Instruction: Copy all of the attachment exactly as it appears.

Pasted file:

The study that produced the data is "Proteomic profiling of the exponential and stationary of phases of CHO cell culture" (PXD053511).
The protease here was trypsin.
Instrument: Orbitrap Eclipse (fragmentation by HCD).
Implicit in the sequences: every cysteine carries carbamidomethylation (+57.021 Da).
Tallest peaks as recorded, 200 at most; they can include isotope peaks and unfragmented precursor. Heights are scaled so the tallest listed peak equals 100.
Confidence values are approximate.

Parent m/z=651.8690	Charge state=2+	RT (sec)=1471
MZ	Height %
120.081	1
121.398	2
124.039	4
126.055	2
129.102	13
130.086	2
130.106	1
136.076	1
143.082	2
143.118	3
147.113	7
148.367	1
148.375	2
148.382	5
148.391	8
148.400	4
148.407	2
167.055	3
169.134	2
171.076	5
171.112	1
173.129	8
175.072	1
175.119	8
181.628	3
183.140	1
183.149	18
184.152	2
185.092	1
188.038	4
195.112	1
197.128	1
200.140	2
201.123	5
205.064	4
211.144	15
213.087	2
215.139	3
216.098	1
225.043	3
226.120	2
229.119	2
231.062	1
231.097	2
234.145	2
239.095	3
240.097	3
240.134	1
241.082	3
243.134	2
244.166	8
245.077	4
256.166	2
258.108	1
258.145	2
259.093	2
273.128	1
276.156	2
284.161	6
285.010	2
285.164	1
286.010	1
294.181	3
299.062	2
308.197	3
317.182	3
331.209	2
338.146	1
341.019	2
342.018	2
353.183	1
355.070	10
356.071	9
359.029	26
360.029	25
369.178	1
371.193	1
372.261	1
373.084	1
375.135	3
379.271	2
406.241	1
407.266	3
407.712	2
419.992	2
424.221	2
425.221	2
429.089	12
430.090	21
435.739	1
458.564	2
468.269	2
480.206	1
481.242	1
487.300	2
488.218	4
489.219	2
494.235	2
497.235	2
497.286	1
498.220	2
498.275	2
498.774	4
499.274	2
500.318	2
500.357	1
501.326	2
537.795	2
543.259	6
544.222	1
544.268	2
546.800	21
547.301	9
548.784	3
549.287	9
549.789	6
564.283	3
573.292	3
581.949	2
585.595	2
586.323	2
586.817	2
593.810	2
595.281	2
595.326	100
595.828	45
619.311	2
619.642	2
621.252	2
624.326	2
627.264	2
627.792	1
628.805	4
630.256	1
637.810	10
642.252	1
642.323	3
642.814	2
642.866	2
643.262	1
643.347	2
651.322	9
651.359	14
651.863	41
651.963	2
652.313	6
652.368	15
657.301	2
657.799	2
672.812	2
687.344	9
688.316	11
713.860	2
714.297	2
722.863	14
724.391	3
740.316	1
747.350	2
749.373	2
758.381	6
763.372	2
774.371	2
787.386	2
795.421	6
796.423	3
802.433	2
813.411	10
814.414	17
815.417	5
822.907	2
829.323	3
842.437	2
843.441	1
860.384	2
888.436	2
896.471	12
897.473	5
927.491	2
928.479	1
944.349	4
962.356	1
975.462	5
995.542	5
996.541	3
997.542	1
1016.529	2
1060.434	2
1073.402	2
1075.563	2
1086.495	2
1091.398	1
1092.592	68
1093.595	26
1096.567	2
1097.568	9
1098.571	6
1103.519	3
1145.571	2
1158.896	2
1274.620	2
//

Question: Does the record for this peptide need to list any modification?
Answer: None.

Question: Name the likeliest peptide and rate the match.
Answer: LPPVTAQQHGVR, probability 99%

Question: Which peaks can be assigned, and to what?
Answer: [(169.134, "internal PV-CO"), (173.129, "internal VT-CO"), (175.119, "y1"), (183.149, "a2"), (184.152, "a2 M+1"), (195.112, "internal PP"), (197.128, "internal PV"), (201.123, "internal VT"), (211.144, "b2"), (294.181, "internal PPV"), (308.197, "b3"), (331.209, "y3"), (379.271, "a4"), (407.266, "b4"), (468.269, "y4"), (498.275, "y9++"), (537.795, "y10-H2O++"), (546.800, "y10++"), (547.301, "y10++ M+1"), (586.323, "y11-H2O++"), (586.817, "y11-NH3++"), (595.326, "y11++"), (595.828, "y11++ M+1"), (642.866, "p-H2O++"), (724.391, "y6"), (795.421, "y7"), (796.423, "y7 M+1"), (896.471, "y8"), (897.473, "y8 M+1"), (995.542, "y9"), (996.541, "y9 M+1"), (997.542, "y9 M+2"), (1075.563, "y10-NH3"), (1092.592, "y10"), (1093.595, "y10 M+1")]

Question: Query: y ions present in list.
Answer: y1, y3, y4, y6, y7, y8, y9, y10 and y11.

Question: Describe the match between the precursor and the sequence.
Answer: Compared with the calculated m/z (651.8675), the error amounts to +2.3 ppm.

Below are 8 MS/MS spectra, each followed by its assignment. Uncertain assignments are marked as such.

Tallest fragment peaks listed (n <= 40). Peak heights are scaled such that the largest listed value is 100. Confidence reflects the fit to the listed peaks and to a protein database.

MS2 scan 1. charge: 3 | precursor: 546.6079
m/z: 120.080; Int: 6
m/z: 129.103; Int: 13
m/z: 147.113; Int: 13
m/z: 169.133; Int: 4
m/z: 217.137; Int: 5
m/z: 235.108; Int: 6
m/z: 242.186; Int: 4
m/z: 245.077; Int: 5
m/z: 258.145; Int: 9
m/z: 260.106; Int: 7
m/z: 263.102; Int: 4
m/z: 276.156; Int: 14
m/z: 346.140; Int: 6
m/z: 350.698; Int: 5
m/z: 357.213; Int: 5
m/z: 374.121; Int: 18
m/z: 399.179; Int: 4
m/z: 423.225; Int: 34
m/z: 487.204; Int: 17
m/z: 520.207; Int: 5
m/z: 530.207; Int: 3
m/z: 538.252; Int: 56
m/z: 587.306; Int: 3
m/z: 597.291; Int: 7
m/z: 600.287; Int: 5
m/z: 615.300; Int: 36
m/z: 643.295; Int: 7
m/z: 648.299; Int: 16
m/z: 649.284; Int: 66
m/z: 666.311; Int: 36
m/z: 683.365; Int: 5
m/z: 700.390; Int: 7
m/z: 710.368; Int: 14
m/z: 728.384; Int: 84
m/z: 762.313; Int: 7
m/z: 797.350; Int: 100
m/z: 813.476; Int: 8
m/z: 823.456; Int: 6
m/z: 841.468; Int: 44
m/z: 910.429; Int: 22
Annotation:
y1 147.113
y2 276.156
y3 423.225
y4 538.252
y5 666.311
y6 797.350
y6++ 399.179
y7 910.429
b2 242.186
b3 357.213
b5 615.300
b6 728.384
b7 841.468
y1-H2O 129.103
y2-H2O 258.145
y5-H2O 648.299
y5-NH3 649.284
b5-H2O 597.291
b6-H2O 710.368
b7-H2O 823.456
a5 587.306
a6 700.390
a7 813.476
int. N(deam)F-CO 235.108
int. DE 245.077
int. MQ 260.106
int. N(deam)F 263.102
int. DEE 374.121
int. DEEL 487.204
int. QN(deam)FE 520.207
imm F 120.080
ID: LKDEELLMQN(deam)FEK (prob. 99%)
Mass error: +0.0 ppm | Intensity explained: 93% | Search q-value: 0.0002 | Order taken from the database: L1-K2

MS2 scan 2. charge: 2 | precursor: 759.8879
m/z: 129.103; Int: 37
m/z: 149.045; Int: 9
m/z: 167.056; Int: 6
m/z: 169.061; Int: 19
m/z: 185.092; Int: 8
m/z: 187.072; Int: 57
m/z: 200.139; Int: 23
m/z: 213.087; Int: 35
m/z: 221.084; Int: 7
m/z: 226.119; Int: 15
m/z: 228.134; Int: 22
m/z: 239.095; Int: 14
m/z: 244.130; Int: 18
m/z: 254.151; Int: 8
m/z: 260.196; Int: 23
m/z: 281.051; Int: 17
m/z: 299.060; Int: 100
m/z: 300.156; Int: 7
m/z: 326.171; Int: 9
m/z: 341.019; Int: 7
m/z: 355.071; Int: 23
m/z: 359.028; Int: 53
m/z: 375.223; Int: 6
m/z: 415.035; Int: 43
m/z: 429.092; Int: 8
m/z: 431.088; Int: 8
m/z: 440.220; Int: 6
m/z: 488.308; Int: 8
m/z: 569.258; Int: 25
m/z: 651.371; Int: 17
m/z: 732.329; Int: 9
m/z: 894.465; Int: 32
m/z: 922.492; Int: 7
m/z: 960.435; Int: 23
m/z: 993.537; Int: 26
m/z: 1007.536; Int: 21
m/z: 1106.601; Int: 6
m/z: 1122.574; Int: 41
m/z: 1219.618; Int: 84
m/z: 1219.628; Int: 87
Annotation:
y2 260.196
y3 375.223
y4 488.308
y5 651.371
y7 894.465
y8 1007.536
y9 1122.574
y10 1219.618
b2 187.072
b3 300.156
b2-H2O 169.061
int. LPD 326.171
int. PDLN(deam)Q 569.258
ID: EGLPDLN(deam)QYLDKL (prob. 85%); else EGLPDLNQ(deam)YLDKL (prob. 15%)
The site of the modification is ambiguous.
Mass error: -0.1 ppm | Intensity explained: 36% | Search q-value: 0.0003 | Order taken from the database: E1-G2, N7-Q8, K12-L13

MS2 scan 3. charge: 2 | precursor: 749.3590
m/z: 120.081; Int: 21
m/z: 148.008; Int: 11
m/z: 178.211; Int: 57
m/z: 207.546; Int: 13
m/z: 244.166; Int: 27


The study that produced the data is "Proteomic profiling of the exponential and stationary of phases of CHO cell culture" (PXD053511).
The protease here was trypsin.
Instrument: Orbitrap Eclipse (fragmentation by HCD).
Implicit in the sequences: every cysteine carries carbamidomethylation (+57.021 Da).
Tallest peaks as recorded, 200 at most; they can include isotope peaks and unfragmented precursor. Heights are scaled so the tallest listed peak equals 100.
Confidence values are approximate.

Parent m/z=651.8690	Charge state=2+	RT (sec)=1471
MZ	Height %
120.081	1
121.398	2
124.039	4
126.055	2
129.102	13
130.086	2
130.106	1
136.076	1
143.082	2
143.118	3
147.113	7
148.367	1
148.375	2
148.382	5
148.391	8
148.400	4
148.407	2
167.055	3
169.134	2
171.076	5
171.112	1
173.129	8
175.072	1
175.119	8
181.628	3
183.140	1
183.149	18
184.152	2
185.092	1
188.038	4
195.112	1
197.128	1
200.140	2
201.123	5
205.064	4
211.144	15
213.087	2
215.139	3
216.098	1
225.043	3
226.120	2
229.119	2
231.062	1
231.097	2
234.145	2
239.095	3
240.097	3
240.134	1
241.082	3
243.134	2
244.166	8
245.077	4
256.166	2
258.108	1
258.145	2
259.093	2
273.128	1
276.156	2
284.161	6
285.010	2
285.164	1
286.010	1
294.181	3
299.062	2
308.197	3
317.182	3
331.209	2
338.146	1
341.019	2
342.018	2
353.183	1
355.070	10
356.071	9
359.029	26
360.029	25
369.178	1
371.193	1
372.261	1
373.084	1
375.135	3
379.271	2
406.241	1
407.266	3
407.712	2
419.992	2
424.221	2
425.221	2
429.089	12
430.090	21
435.739	1
458.564	2
468.269	2
480.206	1
481.242	1
487.300	2
488.218	4
489.219	2
494.235	2
497.235	2
497.286	1
498.220	2
498.275	2
498.774	4
499.274	2
500.318	2
500.357	1
501.326	2
537.795	2
543.259	6
544.222	1
544.268	2
546.800	21
547.301	9
548.784	3
549.287	9
549.789	6
564.283	3
573.292	3
581.949	2
585.595	2
586.323	2
586.817	2
593.810	2
595.281	2
595.326	100
595.828	45
619.311	2
619.642	2
621.252	2
624.326	2
627.264	2
627.792	1
628.805	4
630.256	1
637.810	10
642.252	1
642.323	3
642.814	2
642.866	2
643.262	1
643.347	2
651.322	9
651.359	14
651.863	41
651.963	2
652.313	6
652.368	15
657.301	2
657.799	2
672.812	2
687.344	9
688.316	11
713.860	2
714.297	2
722.863	14
724.391	3
740.316	1
747.350	2
749.373	2
758.381	6
763.372	2
774.371	2
787.386	2
795.421	6
796.423	3
802.433	2
813.411	10
814.414	17
815.417	5
822.907	2
829.323	3
842.437	2
843.441	1
860.384	2
888.436	2
896.471	12
897.473	5
927.491	2
928.479	1
944.349	4
962.356	1
975.462	5
995.542	5
996.541	3
997.542	1
1016.529	2
1060.434	2
1073.402	2
1075.563	2
1086.495	2
1091.398	1
1092.592	68
1093.595	26
1096.567	2
1097.568	9
1098.571	6
1103.519	3
1145.571	2
1158.896	2
1274.620	2
//

Question: Does the record for this peptide need to list any modification?
Answer: None.

Question: Name the likeliest peptide and rate the match.
Answer: LPPVTAQQHGVR, probability 99%

Question: Which peaks can be assigned, and to what?
Answer: [(169.134, "internal PV-CO"), (173.129, "internal VT-CO"), (175.119, "y1"), (183.149, "a2"), (184.152, "a2 M+1"), (195.112, "internal PP"), (197.128, "internal PV"), (201.123, "internal VT"), (211.144, "b2"), (294.181, "internal PPV"), (308.197, "b3"), (331.209, "y3"), (379.271, "a4"), (407.266, "b4"), (468.269, "y4"), (498.275, "y9++"), (537.795, "y10-H2O++"), (546.800, "y10++"), (547.301, "y10++ M+1"), (586.323, "y11-H2O++"), (586.817, "y11-NH3++"), (595.326, "y11++"), (595.828, "y11++ M+1"), (642.866, "p-H2O++"), (724.391, "y6"), (795.421, "y7"), (796.423, "y7 M+1"), (896.471, "y8"), (897.473, "y8 M+1"), (995.542, "y9"), (996.541, "y9 M+1"), (997.542, "y9 M+2"), (1075.563, "y10-NH3"), (1092.592, "y10"), (1093.595, "y10 M+1")]

Question: Query: y ions present in list.
Answer: y1, y3, y4, y6, y7, y8, y9, y10 and y11.

Question: Describe the match between the precursor and the sequence.
Answer: Compared with the calculated m/z (651.8675), the error amounts to +2.3 ppm.

Below are 8 MS/MS spectra, each followed by its assignment. Uncertain assignments are marked as such.

Tallest fragment peaks listed (n <= 40). Peak heights are scaled such that the largest listed value is 100. Confidence reflects the fit to the listed peaks and to a protein database.

MS2 scan 1. charge: 3 | precursor: 546.6079
m/z: 120.080; Int: 6
m/z: 129.103; Int: 13
m/z: 147.113; Int: 13
m/z: 169.133; Int: 4
m/z: 217.137; Int: 5
m/z: 235.108; Int: 6
m/z: 242.186; Int: 4
m/z: 245.077; Int: 5
m/z: 258.145; Int: 9
m/z: 260.106; Int: 7
m/z: 263.102; Int: 4
m/z: 276.156; Int: 14
m/z: 346.140; Int: 6
m/z: 350.698; Int: 5
m/z: 357.213; Int: 5
m/z: 374.121; Int: 18
m/z: 399.179; Int: 4
m/z: 423.225; Int: 34
m/z: 487.204; Int: 17
m/z: 520.207; Int: 5
m/z: 530.207; Int: 3
m/z: 538.252; Int: 56
m/z: 587.306; Int: 3
m/z: 597.291; Int: 7
m/z: 600.287; Int: 5
m/z: 615.300; Int: 36
m/z: 643.295; Int: 7
m/z: 648.299; Int: 16
m/z: 649.284; Int: 66
m/z: 666.311; Int: 36
m/z: 683.365; Int: 5
m/z: 700.390; Int: 7
m/z: 710.368; Int: 14
m/z: 728.384; Int: 84
m/z: 762.313; Int: 7
m/z: 797.350; Int: 100
m/z: 813.476; Int: 8
m/z: 823.456; Int: 6
m/z: 841.468; Int: 44
m/z: 910.429; Int: 22
Annotation:
y1 147.113
y2 276.156
y3 423.225
y4 538.252
y5 666.311
y6 797.350
y6++ 399.179
y7 910.429
b2 242.186
b3 357.213
b5 615.300
b6 728.384
b7 841.468
y1-H2O 129.103
y2-H2O 258.145
y5-H2O 648.299
y5-NH3 649.284
b5-H2O 597.291
b6-H2O 710.368
b7-H2O 823.456
a5 587.306
a6 700.390
a7 813.476
int. N(deam)F-CO 235.108
int. DE 245.077
int. MQ 260.106
int. N(deam)F 263.102
int. DEE 374.121
int. DEEL 487.204
int. QN(deam)FE 520.207
imm F 120.080
ID: LKDEELLMQN(deam)FEK (prob. 99%)
Mass error: +0.0 ppm | Intensity explained: 93% | Search q-value: 0.0002 | Order taken from the database: L1-K2

MS2 scan 2. charge: 2 | precursor: 759.8879
m/z: 129.103; Int: 37
m/z: 149.045; Int: 9
m/z: 167.056; Int: 6
m/z: 169.061; Int: 19
m/z: 185.092; Int: 8
m/z: 187.072; Int: 57
m/z: 200.139; Int: 23
m/z: 213.087; Int: 35
m/z: 221.084; Int: 7
m/z: 226.119; Int: 15
m/z: 228.134; Int: 22
m/z: 239.095; Int: 14
m/z: 244.130; Int: 18
m/z: 254.151; Int: 8
m/z: 260.196; Int: 23
m/z: 281.051; Int: 17
m/z: 299.060; Int: 100
m/z: 300.156; Int: 7
m/z: 326.171; Int: 9
m/z: 341.019; Int: 7
m/z: 355.071; Int: 23
m/z: 359.028; Int: 53
m/z: 375.223; Int: 6
m/z: 415.035; Int: 43
m/z: 429.092; Int: 8
m/z: 431.088; Int: 8
m/z: 440.220; Int: 6
m/z: 488.308; Int: 8
m/z: 569.258; Int: 25
m/z: 651.371; Int: 17
m/z: 732.329; Int: 9
m/z: 894.465; Int: 32
m/z: 922.492; Int: 7
m/z: 960.435; Int: 23
m/z: 993.537; Int: 26
m/z: 1007.536; Int: 21
m/z: 1106.601; Int: 6
m/z: 1122.574; Int: 41
m/z: 1219.618; Int: 84
m/z: 1219.628; Int: 87
Annotation:
y2 260.196
y3 375.223
y4 488.308
y5 651.371
y7 894.465
y8 1007.536
y9 1122.574
y10 1219.618
b2 187.072
b3 300.156
b2-H2O 169.061
int. LPD 326.171
int. PDLN(deam)Q 569.258
ID: EGLPDLN(deam)QYLDKL (prob. 85%); else EGLPDLNQ(deam)YLDKL (prob. 15%)
The site of the modification is ambiguous.
Mass error: -0.1 ppm | Intensity explained: 36% | Search q-value: 0.0003 | Order taken from the database: E1-G2, N7-Q8, K12-L13

MS2 scan 3. charge: 2 | precursor: 749.3590
m/z: 120.081; Int: 21
m/z: 148.008; Int: 11
m/z: 178.211; Int: 57
m/z: 207.546; Int: 13
m/z: 244.166; Int: 27